USDA Scientists Develop Alluring Bait for
Mexican Fruit Flies
By Tara Weaver
November 19, 1998
GAINESVILLE, Fla., Nov.
19--Mexican fruit flies, important quarantine pests of citrus and many
other crops, are strongly attracted to a new lure developed by scientists based
here at the Agricultural Research
"The new synthetic lure resembles the pest's natural protein food
source," said ARS administrator Floyd P. Horn. "Improved lures and
traps for fruit flies can enable action agencies to detect their invasions
sooner and act sooner to prevent these pests from spreading." ARS is the
U.S. Department of Agricultures chief
Female Mexican fruit flies lay eggs in at least 36 different fruits. In the
U.S., the pests could potentially cost $1.4 billion a year in export and crop
yield losses and treatment expenses.
"Mexican fruit flies periodically cross the Mexican border to infest
U.S. fruit orchards, most often in the Lower Rio Grande Valley in Texas,"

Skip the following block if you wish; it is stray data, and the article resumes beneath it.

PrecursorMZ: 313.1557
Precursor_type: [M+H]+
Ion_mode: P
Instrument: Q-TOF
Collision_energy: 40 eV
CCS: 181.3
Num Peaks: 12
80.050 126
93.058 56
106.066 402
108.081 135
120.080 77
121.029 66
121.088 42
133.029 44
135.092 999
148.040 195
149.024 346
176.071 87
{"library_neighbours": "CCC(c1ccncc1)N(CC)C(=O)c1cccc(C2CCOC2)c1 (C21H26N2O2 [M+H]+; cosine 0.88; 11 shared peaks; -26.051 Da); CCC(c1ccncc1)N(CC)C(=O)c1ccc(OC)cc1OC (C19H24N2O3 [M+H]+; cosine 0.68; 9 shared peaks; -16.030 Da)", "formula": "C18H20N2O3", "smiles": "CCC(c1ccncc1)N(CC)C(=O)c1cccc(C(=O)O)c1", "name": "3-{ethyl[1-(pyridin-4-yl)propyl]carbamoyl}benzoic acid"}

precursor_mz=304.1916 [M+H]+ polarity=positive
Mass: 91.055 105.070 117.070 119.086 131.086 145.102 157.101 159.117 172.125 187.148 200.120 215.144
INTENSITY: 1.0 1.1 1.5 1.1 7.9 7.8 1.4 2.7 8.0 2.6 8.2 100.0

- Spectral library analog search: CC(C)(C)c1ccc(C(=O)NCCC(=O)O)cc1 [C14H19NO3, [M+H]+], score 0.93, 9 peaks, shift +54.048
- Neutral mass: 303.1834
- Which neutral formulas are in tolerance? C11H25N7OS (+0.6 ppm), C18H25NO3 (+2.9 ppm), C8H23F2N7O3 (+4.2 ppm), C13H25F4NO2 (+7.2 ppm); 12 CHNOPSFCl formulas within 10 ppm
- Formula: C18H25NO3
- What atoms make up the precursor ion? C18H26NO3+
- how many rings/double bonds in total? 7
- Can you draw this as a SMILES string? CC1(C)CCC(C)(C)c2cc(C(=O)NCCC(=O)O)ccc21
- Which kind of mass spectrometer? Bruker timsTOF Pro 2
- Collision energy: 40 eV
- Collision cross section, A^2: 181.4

Horn said. Currently, however, USDA and the state of California are cooperating
to quell an infestation in San Diego County in California.
The new lure has three chemical components: ammonium acetate, putrescine and
methyl butanol. ARS chemist Robert R. Heath and entomologist Nancy D.
Epsky developed it at the agency's Center
for Medical, Agricultural and Veterinary Entomology in Gainesville.
ARS has filed for patent protection.
In several years of field trials in Guatemala, ARS scientists compared
sticky cylindrical traps baited with the new lure and glass McPhail traps
baited with liquid protein currently used to detect fruit flies.
The new three-component lure caught almost twice as many insects as
the standard lure and was more effective at capturing both males and
females, Heath said. Compared to the sticky trap, McPhail traps are
fragile and cumbersome, he added.
Heath and Epsky have developed several other similar lures. Among them is a
different three-component lure containing
ammonium acetate, putrescine and trimethylamine. It was recently approved for
official use in the Mediterranean fruit fly eradication program in Florida.
Scientific contact: Robert R. Heath, Chemistry
Research Unit, ARS Center for Medical, Agricultural, and Veterinary
Entomology, Gainesville, Fla., phone (352) 374-5735, fax (352) 374-5859,